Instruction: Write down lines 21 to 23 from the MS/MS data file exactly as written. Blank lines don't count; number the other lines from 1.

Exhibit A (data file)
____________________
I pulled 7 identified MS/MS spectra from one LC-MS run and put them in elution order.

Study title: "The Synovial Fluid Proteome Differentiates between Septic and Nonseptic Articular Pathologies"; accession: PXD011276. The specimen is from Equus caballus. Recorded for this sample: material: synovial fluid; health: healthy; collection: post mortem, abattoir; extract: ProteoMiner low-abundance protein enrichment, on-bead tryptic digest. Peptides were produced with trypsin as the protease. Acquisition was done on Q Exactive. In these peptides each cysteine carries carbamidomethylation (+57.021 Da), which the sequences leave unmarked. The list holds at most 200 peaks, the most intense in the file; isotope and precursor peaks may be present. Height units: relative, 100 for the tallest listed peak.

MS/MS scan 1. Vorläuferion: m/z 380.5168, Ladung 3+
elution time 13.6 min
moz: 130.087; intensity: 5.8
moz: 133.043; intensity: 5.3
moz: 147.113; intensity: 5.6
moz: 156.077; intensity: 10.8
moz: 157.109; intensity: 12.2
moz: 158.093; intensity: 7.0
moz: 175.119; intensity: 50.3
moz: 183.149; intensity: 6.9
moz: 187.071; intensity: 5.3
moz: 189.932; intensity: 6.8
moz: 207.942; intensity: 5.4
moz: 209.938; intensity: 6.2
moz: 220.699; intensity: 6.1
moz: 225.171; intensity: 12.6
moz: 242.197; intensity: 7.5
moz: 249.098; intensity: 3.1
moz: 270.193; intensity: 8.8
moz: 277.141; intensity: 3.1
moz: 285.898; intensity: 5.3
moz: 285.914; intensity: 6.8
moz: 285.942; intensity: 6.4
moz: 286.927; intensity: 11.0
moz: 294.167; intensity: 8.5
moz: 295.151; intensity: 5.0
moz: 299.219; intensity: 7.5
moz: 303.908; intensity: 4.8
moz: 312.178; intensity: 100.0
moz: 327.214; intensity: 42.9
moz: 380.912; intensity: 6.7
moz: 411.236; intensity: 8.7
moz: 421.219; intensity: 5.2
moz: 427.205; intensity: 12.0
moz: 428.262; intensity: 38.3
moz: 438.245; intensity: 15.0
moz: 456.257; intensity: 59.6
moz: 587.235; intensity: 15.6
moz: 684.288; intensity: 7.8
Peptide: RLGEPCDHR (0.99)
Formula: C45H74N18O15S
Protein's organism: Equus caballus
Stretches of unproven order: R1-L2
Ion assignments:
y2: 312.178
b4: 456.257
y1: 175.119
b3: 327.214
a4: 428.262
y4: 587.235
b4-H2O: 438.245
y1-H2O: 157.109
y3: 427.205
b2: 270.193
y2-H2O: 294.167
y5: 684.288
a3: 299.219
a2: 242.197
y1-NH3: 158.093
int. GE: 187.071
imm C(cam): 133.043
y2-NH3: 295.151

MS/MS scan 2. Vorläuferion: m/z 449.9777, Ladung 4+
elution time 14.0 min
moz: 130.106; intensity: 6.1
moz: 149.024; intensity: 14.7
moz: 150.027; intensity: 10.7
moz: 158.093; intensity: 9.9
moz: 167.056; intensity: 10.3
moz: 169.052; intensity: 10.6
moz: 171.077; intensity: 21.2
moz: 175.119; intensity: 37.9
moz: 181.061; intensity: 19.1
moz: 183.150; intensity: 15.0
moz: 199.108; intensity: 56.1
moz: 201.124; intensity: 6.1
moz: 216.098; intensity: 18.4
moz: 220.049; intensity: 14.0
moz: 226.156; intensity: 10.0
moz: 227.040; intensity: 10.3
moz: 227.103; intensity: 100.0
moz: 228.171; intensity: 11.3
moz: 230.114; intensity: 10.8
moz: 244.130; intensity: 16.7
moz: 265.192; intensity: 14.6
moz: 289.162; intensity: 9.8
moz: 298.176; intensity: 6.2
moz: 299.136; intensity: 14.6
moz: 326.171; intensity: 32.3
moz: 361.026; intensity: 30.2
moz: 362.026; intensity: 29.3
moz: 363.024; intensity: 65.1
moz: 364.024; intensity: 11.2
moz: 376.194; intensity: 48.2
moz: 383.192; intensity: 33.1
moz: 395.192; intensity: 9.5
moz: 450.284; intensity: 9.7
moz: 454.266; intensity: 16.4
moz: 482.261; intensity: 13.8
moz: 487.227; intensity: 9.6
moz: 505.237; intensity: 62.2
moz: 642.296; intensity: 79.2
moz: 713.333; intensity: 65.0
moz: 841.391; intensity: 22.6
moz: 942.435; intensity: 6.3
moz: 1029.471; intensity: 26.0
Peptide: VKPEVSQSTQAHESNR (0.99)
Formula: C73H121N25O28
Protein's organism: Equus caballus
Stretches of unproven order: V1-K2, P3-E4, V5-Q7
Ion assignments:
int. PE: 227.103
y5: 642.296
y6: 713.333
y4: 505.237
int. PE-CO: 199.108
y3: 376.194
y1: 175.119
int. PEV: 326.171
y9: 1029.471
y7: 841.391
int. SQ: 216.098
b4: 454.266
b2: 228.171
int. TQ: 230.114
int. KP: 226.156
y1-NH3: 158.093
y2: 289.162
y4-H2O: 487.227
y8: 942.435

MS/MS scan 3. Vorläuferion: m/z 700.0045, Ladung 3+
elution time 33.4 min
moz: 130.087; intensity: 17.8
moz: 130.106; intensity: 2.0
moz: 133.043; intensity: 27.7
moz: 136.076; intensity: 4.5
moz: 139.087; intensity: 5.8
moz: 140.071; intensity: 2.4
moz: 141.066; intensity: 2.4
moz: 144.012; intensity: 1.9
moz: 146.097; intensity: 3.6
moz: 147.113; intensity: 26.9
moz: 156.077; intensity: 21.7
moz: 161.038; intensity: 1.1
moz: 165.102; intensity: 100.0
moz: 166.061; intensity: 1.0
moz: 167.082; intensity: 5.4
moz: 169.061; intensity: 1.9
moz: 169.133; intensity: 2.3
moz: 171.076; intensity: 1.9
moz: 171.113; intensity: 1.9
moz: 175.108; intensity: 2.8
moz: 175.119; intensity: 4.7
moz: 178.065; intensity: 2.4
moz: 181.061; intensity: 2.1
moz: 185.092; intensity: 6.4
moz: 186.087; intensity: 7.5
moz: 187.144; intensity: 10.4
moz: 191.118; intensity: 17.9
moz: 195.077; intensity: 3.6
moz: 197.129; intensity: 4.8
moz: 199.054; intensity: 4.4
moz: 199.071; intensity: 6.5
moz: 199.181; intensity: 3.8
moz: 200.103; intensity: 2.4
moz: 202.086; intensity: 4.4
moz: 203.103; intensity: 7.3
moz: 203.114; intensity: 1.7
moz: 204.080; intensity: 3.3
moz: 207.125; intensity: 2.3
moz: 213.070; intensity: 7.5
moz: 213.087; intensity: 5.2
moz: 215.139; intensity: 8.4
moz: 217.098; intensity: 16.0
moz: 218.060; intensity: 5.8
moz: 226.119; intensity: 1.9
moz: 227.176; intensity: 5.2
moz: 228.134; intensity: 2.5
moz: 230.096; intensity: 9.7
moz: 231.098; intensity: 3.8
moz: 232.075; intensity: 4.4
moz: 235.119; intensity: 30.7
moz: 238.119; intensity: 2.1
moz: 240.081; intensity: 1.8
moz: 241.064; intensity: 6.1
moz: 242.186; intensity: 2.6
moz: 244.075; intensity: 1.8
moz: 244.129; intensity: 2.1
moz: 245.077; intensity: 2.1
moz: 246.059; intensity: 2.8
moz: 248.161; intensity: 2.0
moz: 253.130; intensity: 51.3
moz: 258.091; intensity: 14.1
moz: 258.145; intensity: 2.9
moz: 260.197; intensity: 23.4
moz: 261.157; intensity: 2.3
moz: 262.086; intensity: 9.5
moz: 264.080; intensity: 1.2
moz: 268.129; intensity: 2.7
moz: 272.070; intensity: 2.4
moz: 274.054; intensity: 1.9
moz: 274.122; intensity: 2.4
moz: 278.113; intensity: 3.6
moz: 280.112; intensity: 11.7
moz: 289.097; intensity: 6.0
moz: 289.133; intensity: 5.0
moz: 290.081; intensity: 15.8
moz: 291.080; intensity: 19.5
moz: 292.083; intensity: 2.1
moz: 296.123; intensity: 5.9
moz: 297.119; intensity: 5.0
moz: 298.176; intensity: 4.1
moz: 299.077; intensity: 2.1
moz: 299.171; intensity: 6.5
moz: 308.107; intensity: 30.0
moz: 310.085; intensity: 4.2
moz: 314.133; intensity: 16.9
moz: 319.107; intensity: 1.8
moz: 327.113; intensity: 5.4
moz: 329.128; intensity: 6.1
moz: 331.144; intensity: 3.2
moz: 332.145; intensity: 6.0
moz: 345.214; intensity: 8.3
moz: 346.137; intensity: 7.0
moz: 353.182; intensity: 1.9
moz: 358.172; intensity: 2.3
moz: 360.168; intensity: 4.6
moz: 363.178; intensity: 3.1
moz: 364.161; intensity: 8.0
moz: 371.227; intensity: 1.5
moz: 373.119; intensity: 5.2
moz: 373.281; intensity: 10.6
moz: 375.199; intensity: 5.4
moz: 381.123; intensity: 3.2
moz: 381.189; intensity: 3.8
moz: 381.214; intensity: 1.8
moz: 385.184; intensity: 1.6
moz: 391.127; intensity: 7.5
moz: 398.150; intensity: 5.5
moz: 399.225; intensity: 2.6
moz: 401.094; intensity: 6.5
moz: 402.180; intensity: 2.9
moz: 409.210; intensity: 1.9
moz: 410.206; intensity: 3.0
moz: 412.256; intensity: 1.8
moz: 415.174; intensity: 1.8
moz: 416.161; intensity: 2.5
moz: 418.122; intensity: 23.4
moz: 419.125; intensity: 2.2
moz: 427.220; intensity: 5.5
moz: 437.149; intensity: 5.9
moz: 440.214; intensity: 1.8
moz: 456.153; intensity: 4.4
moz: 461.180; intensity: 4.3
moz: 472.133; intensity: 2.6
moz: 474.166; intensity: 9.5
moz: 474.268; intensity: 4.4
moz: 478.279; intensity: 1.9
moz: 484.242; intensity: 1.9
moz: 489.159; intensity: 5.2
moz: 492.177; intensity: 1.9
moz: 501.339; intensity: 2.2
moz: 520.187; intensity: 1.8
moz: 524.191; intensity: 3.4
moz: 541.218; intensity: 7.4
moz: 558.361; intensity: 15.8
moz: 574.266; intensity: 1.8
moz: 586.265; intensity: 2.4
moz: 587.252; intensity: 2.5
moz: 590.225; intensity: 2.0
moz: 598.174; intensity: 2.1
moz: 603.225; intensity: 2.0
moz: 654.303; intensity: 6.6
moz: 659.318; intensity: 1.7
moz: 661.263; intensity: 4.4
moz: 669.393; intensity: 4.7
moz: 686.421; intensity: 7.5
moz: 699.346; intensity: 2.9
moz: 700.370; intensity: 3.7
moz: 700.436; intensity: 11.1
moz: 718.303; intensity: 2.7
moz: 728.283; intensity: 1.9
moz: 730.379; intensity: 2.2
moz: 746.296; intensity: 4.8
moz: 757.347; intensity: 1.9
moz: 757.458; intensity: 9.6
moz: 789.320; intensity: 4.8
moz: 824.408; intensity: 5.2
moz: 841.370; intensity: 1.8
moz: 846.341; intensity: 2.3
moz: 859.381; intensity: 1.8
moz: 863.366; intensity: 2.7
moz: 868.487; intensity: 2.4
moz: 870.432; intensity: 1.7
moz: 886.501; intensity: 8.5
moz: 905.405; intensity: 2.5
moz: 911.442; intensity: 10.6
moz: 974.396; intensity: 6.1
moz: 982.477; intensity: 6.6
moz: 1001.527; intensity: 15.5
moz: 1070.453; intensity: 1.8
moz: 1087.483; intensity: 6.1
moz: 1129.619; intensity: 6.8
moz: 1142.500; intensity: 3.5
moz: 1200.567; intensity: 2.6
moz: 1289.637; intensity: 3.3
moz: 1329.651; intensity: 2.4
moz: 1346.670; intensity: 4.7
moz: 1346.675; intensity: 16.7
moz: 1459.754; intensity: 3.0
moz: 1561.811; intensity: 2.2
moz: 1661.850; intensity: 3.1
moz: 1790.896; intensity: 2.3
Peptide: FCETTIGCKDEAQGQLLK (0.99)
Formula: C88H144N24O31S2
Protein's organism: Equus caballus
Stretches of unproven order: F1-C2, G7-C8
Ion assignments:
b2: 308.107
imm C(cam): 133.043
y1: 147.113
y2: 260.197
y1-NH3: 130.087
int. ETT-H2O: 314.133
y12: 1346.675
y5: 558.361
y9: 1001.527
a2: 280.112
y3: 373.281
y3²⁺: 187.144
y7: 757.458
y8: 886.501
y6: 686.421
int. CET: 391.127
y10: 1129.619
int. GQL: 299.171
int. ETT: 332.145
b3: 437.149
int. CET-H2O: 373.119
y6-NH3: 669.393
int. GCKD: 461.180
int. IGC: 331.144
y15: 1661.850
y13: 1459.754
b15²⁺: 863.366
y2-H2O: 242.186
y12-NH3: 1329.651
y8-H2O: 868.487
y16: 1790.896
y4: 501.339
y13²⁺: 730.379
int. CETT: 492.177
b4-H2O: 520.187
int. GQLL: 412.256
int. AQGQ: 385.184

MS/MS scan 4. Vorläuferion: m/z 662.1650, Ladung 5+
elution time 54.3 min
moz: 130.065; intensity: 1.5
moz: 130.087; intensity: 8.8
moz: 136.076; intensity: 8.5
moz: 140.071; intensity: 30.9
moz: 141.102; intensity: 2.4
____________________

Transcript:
moz: 270.193; intensity: 8.8
moz: 277.141; intensity: 3.1
moz: 285.898; intensity: 5.3